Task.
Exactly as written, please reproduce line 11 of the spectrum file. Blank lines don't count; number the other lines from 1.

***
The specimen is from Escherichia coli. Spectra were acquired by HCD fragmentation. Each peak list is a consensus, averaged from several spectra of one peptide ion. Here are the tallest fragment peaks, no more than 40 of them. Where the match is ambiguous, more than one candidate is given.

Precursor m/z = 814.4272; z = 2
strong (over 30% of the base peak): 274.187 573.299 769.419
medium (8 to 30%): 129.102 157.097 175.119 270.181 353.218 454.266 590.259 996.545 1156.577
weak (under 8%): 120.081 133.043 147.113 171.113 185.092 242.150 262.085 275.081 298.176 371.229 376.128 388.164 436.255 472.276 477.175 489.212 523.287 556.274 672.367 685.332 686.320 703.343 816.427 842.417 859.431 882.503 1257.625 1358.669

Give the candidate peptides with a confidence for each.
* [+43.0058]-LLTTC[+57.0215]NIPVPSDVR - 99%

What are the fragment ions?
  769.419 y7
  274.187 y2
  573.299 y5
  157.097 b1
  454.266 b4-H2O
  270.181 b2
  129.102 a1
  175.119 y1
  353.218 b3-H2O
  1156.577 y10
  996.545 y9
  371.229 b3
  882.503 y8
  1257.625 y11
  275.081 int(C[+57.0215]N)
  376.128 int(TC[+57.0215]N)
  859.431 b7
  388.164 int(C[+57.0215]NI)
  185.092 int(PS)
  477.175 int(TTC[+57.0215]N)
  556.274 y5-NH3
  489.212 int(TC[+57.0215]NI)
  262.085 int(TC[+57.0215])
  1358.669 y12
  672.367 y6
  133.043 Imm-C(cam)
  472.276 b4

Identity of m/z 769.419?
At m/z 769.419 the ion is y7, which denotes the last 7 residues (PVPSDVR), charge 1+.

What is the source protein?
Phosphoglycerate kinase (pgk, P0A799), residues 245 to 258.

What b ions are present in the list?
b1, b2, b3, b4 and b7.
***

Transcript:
  573.299 y5